Dwindling supplies and continued Philippine buying lifted Vietnamese rice export prices to a fresh nine-year high this week, while rates in Thailand dipped from a multi-month peak as high prices cooled demand.
Vietnam's 5 percent broken rice prices edged up to $500-$505 per metric ton on Thursday – the highest since December 2011 – from $500 a week ago, on thin domestic supplies.
Buyers from the Philippines are still purchasing, but with small volumes, a trader in Ho Chi Minh City said, adding that "trading activity has been slow this week due to the holidays."
Vietnam's rice exports in 2020 were forecast to have fallen 3.5 percent to 6.15 million metric tons, according to preliminary data from the government.
Rice export revenue this year climbed 9.3% to $3.07 billion.
Thailand's benchmark 5 percent broken rice prices were quoted at $510-$516 per metric ton on Thursday, slightly lower than $516-$520 per metric ton quoted last week.
Traders said demand for Thai rice has been relatively flat due to high prices.
"The supply level has been quite low so that drove up the price and the strong baht does not help the situation as demand is already weak," a Bangkok-based trader said.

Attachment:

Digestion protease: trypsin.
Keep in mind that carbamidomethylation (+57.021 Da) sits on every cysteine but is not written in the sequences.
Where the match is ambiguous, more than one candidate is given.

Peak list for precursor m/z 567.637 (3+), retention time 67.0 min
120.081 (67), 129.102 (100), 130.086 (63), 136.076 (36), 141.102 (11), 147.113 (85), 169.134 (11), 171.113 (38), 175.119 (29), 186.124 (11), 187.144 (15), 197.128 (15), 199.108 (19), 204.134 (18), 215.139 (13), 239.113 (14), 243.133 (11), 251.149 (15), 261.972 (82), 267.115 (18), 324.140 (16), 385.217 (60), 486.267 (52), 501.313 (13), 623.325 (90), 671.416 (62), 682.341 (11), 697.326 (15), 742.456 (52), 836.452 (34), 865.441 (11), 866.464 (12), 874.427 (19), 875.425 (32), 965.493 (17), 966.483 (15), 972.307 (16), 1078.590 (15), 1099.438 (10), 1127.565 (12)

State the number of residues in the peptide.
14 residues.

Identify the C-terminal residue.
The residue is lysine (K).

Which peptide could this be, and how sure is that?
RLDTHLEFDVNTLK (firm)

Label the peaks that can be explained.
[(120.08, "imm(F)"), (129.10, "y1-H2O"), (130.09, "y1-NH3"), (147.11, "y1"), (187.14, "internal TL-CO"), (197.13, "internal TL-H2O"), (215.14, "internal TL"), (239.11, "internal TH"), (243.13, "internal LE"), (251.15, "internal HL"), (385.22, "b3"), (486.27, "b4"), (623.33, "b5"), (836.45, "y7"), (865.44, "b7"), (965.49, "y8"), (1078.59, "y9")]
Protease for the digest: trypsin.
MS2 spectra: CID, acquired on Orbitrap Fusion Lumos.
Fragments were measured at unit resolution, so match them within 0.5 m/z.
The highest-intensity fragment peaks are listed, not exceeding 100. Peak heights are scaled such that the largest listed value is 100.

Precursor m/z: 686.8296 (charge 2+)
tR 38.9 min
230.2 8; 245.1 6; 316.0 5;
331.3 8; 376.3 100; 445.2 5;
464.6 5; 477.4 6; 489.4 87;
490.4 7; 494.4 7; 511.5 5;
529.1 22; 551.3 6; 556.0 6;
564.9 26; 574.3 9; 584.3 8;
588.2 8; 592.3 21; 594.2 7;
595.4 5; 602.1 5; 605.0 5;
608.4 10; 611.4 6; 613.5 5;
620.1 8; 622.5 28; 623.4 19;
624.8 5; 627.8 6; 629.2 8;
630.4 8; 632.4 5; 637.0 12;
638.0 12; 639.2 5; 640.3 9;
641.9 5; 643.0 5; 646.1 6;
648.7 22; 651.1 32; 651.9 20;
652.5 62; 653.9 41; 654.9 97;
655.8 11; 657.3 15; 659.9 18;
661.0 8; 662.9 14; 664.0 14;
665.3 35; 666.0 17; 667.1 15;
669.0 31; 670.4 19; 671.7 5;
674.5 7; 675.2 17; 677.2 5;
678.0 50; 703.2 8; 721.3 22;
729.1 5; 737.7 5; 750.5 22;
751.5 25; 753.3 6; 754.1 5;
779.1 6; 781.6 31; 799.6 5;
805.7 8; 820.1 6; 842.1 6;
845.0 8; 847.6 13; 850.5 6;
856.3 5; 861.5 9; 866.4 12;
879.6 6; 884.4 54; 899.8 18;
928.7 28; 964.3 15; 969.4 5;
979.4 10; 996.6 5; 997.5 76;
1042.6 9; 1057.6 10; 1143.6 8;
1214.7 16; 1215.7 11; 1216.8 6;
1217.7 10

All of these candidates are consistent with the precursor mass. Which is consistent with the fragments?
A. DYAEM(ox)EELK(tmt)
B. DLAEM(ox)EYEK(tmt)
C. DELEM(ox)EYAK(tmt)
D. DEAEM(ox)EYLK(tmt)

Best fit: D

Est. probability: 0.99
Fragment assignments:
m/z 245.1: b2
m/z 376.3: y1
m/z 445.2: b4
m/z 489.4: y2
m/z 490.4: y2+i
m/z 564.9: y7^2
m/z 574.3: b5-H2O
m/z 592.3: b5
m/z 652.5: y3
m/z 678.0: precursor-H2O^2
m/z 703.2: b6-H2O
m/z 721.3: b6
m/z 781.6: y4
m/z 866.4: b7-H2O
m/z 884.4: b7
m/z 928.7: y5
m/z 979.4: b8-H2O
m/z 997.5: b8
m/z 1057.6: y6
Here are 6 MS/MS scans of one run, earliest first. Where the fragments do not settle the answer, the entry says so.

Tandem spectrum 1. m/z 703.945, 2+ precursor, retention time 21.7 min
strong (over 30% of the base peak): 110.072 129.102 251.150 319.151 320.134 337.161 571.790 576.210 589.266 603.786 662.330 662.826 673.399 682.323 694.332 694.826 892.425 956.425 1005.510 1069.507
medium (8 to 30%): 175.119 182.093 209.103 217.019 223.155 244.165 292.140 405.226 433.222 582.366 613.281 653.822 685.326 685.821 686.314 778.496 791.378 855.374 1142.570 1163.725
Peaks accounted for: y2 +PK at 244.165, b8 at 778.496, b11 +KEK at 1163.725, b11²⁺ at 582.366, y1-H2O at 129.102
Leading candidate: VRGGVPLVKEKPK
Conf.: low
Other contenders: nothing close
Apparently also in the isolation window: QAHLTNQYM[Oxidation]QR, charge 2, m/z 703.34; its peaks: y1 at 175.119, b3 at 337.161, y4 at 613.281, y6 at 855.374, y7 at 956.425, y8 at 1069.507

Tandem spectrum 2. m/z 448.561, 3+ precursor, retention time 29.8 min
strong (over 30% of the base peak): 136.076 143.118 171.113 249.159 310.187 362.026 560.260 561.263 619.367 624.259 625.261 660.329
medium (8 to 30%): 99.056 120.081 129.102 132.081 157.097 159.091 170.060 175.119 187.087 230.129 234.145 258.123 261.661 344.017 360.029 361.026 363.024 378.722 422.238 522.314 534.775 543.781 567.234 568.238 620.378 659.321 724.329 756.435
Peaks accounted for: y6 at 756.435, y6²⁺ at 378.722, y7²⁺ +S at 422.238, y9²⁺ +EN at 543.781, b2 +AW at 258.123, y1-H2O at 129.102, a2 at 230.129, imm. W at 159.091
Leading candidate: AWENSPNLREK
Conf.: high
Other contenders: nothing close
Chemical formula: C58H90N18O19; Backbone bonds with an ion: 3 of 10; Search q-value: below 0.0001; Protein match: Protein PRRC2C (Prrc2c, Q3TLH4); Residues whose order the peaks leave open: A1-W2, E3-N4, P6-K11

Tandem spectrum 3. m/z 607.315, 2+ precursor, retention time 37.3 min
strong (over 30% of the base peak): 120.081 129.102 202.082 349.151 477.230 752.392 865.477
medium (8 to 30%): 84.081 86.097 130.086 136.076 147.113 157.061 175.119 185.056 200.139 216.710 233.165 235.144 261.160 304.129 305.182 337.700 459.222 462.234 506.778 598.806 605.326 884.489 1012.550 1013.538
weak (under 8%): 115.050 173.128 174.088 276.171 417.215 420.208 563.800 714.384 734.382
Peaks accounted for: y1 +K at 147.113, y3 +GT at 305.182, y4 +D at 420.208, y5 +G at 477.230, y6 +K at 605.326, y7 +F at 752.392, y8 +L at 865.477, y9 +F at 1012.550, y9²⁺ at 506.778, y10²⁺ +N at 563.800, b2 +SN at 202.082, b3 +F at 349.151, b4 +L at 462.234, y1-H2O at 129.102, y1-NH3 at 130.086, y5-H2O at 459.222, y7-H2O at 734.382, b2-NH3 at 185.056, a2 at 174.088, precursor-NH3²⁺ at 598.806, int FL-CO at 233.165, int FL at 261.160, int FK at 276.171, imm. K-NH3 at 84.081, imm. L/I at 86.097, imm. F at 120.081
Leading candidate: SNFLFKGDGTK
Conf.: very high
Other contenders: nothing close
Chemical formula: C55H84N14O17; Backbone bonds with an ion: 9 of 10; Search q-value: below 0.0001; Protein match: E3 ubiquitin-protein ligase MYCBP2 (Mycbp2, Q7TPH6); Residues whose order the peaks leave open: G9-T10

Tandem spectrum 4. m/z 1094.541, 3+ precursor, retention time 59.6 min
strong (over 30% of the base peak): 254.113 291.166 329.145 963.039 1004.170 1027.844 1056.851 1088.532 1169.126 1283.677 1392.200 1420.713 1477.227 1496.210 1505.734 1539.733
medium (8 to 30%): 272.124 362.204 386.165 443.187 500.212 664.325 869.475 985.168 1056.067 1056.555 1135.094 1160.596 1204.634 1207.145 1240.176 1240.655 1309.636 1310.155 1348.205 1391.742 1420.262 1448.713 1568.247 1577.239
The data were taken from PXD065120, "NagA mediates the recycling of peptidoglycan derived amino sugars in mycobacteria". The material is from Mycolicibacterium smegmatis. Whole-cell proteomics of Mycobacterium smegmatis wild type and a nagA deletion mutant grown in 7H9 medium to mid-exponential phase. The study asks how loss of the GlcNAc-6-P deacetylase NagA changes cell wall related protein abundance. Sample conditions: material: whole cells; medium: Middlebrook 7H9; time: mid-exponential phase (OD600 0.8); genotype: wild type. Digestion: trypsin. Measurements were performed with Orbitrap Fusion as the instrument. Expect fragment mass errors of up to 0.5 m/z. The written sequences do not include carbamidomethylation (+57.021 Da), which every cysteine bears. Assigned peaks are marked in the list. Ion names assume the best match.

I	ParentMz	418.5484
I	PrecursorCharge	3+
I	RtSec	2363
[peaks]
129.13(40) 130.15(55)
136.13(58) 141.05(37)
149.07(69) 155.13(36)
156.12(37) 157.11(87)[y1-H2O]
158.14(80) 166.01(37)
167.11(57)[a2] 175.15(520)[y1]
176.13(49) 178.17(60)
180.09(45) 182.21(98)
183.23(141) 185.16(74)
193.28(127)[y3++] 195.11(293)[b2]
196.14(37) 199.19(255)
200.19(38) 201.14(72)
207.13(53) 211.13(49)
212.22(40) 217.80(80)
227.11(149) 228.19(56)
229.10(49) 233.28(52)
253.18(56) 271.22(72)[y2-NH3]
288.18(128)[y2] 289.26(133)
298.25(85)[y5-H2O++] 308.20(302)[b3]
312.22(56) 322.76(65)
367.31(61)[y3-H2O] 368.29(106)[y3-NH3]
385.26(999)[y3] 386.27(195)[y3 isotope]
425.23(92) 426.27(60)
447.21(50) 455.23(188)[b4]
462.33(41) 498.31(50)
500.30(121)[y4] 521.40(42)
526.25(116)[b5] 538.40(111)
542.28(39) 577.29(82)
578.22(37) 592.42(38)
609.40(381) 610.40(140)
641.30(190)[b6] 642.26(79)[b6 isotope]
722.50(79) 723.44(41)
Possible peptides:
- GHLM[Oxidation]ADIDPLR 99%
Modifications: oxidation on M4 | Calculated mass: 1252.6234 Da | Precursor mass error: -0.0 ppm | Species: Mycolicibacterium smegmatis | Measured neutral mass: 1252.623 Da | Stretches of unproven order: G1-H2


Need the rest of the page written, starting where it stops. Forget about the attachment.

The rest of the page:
In top rice exporter India, the 5 percent broken parboiled variety was quoted at $381-$387 per metric ton this week, unchanged from last week, as firm demand from Asian and African countries persisted.
"Demand is good from all corners," said Nitin Gupta, vice president for the India rice business at Olam.
Bangladesh's food minister said the country is slashing its rice import duty to 25 percent from 62.5 percent and allowing private traders to import rice up to a certain level, aiming to bolster reserves and dent record prices.
The government is also finalizing a purchase of 150,000 metric tons of rice from India's NAFED, the New Delhi-based state agency, officials told Reuters.